Mark Manson, a blogger and NY Times best-selling author writes, "Pain in all its forms is our body's most effective means of spurring action." There has been a lot of pain in my world lately. The grief of discovering too late that was no farm legacy to leave to my daughters. The agony of watching yet another school shooting while our politicians sit idly by and do nothing to ensure the safety our children. And most recently, the visceral anger I feel after discovering that administrators in the Macomb School District appear to have blatantly violated the law and the trust of students, parents, and community members.
As I write this, I realize that the pain I feel is not really mine, but rather a collective pain for our children. The choices that lead to the decisions made or not made by those in charge are based on values held by individuals and institutions.
Favoring some over others is the way it has always been done in this country. Men matter more than women, and white people matter more than everyone else. I imagine that many of you are listening to this and saying that is just not true. But the fact of the matter is, it is easier to deny an ugly truth than to face it head on and get to work on changing values that are the foundation of our current reality.
Let’s consider the case of the $10 million lawsuit being brought against the Macomb 185 school district. As reported by Tri States Public Radio, “The lawsuit states that the female students reported the incidents [of sexual harassment and assault] to Principal John Rumley and Assistant Principal Ed Fulkerson. It accuses both administrators of failing to investigate, make arrangements to prevent future harassment, or enforce a civil order of protection.”
The alleged failure to protect the female students reflects a value long held in our society called misogyny. Kate Manne, a philosopher at Cornell University writes, misogyny isn’t so much about men hating or being hostile toward women, “Rather, it's primarily about controlling, policing, punishing, and exiling the ‘bad’ women who challenge male dominance.”
On February 26 I attended the monthly school board meeting for the Macomb public schools. Several individuals addressed the board regarding the lawsuit, their concerns about the actions of the administrators, and the safety of their children at school. Following protocol, board members, with the exception of Jim LaPrad who thanked the community for their insights, did not respond to the concerns.
It wasn’t until the end of the meeting that Superintendent Twomey deviated from this standard procedure to “correct” some of the misconceptions voiced by community members on social media. While jabbing his finger in the air, he stated that the comments posted on social media were inflammatory and could be considered defamation of character. He was responding to a plethora of observations made by women who refuse to allow their voices and opinions to be silenced by men.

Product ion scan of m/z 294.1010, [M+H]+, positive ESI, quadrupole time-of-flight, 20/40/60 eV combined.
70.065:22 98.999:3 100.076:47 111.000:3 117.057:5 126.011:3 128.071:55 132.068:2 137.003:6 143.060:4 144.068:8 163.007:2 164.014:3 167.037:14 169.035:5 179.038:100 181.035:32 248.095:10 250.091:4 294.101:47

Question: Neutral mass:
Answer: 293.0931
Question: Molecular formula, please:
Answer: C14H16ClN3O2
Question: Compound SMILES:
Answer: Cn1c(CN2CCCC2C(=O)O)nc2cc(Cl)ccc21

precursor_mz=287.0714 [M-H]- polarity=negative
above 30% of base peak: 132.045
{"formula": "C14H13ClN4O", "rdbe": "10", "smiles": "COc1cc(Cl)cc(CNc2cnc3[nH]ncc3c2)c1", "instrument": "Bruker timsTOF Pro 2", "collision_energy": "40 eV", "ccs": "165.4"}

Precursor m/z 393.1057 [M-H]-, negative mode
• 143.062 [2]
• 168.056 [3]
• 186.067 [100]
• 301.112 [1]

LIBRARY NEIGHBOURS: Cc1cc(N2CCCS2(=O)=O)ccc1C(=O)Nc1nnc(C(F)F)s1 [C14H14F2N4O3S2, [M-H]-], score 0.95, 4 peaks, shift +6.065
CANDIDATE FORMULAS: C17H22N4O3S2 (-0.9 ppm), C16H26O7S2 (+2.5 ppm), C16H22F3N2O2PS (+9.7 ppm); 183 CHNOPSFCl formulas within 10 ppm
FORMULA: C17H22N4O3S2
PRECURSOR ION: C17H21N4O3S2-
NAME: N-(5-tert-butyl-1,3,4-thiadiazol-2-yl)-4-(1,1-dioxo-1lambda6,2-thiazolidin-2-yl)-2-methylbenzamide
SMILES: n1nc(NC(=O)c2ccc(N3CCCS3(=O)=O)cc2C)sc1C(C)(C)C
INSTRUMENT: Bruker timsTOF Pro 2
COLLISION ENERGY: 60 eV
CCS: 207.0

His response is a classic example of a ‘who does she think she is challenging my judgement” response. Then in a standard, bait and switch move, he quickly deflected from the subject matter at hand – the alleged failure of administrators to protect our children – to focus on the good works the teachers in the school district.
The overwhelming majority of our teachers and administrators are very good at what they do and do go above and beyond their job description to make sure our children are clothed and fed and are able to learn. But that is not the matter at hand. What is at hand is that male administrators in charge dismissed the safety of two female students because they challenged the patriarchal order of the world.
Kate Manne further writes, “…we [as a society] contribute[d] to the silence surrounding sexual assault and harassment …[when]we only believe the victims we want to…[more alarmingly] we do believe them, but just don’t care sufficiently to change our attitudes or actions toward the perpetrator on this basis.”
I cannot imagine how painful it has been for the two young women and their mothers to come forward with this lawsuit. Many of us would be paralyzed in pain. It is completely understandable to want to ignore or numb the pain, since pain in any form is never pleasant. However, if there is one thing that I have learned from my years of practicing yoga and running, it is that there is a lot to be learned from “sitting with that pain” and learning how to move in spite of it.
I applaud the young women and their mothers for moving through their pain and using it actively. Because win or lose they have done something and your community is behind you.
As Albus Dumbledore once said, “It is our choices, Harry, that show what we truly are, far more than our abilities.”
And you ladies, are some good people.
Heather McIlvaine-Newsad is a Professor of Anthropology at Western Illinois University.
The opinions expressed are not necessarily those of the university or Tri States Public Radio. Diverse viewpoints are welcomed and encouraged.